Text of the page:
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China (includes Tibet, Hong Kong, and Macau) – Hong Kong

Section 1. Respect for the Integrity of the Person, Including Freedom from:

a. Arbitrary Deprivation of Life and other Unlawful or Politically Motivated Killings

There were no reports the government or its agents committed arbitrary or unlawful killings.

b. Disappearance

On January 27, individuals suspected of being central Chinese government security service officers escorted businessman Xiao Jianhua, one of the country’s richest persons, out of a hotel in the SAR and then transported him to the mainland, according to media reports. Xiao’s family reported him missing on January 28 but withdrew the report the next day. Xiao’s company published a front-page advertisement in a local newspaper stating he had not been abducted but rather was “recuperating abroad.” As of June central government authorities had not responded to the SAR government’s request for information about the case, according to the South China Morning Post. Xiao’s abduction renewed fears that mainland security services did not respect the SAR’s high degree of autonomy specified under the “one country, two systems” framework.

c. Torture and Other Cruel, Inhuman, or Degrading Treatment or Punishment

The law prohibits such practices, but there were isolated reports of degrading treatment in prisons. There were also some reports police used excessive force.

There were no reports of death in custody due to excessive police force.

In February a court sentenced seven police officers to two years in prison for assaulting Ken Tsang, a prodemocracy activist, in 2014. The officers were suspended from duty. All were later released on bail, pending their appeals. Video footage taken during 2014 protests showed plainclothes police officers abusing Tsang. Prosecutors separately charged Tsang with assaulting and obstructing police officers, and in May 2016 Tsang was found guilty of assaulting a police officer and resisting arrest and was sentenced to five weeks in prison.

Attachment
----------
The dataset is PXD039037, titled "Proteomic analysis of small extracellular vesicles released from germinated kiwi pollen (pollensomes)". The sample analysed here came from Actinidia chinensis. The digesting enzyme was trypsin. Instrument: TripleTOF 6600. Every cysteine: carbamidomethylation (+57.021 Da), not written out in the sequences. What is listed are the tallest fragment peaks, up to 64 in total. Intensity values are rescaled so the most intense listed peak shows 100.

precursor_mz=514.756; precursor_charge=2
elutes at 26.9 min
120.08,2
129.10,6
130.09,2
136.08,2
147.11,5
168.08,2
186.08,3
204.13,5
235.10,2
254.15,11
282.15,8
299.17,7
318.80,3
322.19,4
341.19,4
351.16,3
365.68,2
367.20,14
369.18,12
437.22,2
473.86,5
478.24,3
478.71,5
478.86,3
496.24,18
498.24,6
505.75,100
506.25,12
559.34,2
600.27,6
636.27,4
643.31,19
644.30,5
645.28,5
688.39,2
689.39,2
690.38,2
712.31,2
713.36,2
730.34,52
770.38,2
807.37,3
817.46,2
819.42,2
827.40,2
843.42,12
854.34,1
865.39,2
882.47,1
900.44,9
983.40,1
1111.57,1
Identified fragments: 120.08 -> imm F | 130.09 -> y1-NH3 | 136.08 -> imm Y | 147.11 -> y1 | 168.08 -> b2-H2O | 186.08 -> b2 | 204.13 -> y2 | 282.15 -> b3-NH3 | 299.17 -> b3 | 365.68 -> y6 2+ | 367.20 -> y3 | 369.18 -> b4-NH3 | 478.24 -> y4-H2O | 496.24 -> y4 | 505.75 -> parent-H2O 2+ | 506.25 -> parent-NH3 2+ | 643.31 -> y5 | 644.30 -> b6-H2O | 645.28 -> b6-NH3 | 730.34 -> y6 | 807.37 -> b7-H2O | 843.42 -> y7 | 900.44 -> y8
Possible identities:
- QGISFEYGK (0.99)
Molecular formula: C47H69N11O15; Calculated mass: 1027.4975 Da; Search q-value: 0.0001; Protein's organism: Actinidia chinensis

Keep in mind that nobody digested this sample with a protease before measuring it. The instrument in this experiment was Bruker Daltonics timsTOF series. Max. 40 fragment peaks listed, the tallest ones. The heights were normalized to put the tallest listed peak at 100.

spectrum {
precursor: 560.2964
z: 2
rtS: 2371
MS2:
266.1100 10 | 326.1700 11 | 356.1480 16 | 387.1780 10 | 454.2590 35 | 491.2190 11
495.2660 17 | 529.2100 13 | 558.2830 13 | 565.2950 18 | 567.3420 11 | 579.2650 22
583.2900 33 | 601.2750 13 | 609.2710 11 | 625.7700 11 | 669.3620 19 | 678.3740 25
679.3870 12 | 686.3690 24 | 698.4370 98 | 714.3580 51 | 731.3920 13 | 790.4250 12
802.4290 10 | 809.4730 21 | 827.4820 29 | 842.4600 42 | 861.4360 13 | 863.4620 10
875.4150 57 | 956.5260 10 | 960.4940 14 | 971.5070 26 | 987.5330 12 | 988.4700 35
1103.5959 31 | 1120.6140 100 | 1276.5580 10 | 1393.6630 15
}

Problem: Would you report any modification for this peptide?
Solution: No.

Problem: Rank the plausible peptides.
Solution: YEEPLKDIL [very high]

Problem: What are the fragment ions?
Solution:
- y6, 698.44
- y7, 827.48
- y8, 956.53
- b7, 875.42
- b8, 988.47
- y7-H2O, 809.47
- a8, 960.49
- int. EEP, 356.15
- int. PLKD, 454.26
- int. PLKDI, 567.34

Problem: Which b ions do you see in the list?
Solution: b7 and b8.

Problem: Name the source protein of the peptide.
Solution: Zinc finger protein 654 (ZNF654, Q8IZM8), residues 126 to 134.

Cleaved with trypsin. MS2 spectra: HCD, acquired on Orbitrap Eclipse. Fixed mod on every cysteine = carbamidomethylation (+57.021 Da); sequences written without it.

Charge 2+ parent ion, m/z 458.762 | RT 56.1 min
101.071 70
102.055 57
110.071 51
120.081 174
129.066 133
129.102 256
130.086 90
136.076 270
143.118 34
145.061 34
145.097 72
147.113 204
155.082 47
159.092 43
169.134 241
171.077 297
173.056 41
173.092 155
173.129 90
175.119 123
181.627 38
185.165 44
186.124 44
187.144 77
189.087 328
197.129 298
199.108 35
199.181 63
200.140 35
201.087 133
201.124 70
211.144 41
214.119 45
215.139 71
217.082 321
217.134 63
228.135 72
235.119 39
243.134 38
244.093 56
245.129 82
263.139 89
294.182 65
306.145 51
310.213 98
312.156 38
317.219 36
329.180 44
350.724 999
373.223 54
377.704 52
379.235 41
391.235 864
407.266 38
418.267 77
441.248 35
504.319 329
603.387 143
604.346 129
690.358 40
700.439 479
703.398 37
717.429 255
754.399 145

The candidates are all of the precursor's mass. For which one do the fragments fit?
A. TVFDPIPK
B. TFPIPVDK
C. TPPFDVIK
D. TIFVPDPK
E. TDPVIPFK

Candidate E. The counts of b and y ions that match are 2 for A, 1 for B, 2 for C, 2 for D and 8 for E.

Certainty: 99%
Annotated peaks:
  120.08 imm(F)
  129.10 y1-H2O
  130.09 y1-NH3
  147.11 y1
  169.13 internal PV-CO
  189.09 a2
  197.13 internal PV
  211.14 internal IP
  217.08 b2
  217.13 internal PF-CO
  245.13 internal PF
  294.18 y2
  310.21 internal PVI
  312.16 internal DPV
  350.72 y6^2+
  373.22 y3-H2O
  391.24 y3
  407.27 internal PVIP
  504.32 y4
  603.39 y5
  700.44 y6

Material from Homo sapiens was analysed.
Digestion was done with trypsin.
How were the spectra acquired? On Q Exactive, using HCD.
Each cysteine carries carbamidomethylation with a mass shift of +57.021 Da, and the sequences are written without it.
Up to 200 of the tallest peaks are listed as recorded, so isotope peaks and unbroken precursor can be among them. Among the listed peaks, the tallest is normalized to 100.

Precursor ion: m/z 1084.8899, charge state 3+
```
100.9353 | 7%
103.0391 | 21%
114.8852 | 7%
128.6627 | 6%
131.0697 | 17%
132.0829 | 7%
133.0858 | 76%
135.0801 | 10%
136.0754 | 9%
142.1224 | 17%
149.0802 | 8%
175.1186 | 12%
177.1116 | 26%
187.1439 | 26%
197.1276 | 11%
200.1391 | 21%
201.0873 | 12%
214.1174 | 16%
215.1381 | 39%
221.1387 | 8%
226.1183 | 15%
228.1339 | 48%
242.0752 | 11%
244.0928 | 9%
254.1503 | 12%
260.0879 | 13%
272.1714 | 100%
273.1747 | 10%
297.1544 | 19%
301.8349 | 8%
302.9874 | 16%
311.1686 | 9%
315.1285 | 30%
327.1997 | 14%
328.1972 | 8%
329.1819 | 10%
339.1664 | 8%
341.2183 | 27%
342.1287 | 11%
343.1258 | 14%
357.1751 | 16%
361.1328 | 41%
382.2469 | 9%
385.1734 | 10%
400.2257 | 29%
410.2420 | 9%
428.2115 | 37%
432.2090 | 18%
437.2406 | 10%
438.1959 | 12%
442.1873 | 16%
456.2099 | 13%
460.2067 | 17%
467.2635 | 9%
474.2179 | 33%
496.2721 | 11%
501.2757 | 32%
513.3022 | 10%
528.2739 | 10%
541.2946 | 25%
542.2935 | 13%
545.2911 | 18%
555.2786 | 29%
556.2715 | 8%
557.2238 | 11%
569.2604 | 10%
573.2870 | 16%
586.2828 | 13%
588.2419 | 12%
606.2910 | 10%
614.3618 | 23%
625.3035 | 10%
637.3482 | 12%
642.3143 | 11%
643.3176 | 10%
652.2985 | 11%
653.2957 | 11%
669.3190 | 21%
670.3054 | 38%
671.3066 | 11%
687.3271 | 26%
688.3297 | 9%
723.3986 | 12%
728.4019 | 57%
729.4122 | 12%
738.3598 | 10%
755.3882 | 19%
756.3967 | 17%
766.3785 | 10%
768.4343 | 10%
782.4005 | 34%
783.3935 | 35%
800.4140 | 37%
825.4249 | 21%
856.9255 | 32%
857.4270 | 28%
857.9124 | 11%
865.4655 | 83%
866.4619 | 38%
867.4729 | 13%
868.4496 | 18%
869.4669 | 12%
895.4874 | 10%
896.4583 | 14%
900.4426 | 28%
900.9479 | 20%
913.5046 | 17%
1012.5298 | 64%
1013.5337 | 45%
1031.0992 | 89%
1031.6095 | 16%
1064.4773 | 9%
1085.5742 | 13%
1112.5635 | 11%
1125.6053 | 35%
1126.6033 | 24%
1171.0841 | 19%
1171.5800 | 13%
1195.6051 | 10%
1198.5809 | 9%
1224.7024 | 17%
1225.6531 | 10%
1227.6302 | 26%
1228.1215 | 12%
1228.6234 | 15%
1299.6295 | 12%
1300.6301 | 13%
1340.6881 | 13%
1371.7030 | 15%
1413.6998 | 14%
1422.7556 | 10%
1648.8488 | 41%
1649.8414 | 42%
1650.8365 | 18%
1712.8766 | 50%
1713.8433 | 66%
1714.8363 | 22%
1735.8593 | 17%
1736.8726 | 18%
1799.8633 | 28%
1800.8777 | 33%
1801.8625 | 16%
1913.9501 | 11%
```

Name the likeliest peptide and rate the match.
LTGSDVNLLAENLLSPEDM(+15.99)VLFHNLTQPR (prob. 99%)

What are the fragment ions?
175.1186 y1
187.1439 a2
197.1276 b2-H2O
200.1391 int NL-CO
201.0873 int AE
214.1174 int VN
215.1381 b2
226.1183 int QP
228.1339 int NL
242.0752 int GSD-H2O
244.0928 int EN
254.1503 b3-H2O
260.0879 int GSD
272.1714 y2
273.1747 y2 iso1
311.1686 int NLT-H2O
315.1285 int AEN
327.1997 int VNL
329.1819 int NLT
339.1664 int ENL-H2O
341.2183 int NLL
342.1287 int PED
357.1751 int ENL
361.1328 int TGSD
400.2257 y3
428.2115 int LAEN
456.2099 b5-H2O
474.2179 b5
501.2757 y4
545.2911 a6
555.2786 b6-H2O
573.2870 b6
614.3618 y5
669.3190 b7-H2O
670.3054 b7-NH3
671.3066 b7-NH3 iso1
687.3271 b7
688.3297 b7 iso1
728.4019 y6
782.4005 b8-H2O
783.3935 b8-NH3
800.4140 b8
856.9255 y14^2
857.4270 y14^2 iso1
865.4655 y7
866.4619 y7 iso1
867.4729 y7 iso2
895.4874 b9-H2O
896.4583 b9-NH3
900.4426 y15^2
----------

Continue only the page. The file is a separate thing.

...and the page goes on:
Prison and Detention Center Conditions

There were some isolated reports regarding prison or detention center conditions that raised human rights concerns.

Physical Conditions: There were no major concerns in prisons and detention centers regarding physical conditions.

Administration: The government investigated allegations of problematic conditions and documented the results in a publicly accessible manner. There was an external Office of the Ombudsman. Several activists and former inmates claimed prisoners suffered abuses. For example, prodemocracy activist Joshua Wong publicly claimed that prisoners were forced to squat naked while answering questions and that five prison staff members pressured him to retract complaints while he was in juvenile detention. Activists urged the government to establish an independent prisoner complaint mechanism in order to protect inmates from retaliation for complaints.

Independent Monitoring: The government permitted media outlets, legislators, and human rights groups to conduct prison visits. Justices of the peace visited prisons and may make suggestions and comments on matters, such as the physical environment of facilities, overcrowding, staff improvement, training and recreational programs and activities, and other matters affecting the welfare of inmates.

Improvements: In January the partial redevelopment of Tai Lam Center for Women added space for 128 women inmates, alleviating the overcrowding problem for women in high-security prisons.

d. Arbitrary Arrest or Detention

The law prohibits arbitrary arrest and detention and provides for the right of any person to challenge the lawfulness of his/her arrest or detention in court, and the government generally observed these requirements.

ROLE OF THE POLICE AND SECURITY APPARATUS

The Hong Kong Police Force maintains internal security and reports to the SAR’s Security Bureau. The People’s Liberation Army is responsible for external security. The Immigration Department controls the entry of persons into and out of the SAR as well as the documentation of local residents. Civilian authorities maintained effective control over the police force, and the government had effective mechanisms to investigate and punish abuse and corruption.

Multiple sources reported that mainland operatives in the SAR monitored some prodemocracy movement figures, political activists, lawyers, nongovernmental organizations (NGOs), and academics who expressed criticism of the central government’s policies. Media also reported that police intimidated, arrested, and assaulted activists and protesters during President Xi Jinping’s July visit to the SAR. During the visit, some activists said they were assaulted by pro-Beijing groups. There were no reports of impunity involving the security forces during the year.

Members of focus groups expressed concern that the chief executive appointed all Independent Police Complaints Committee members, according to a South China Morning Post report. Activists previously noted the committee’s lack of power to conduct independent investigations limited its oversight capacity.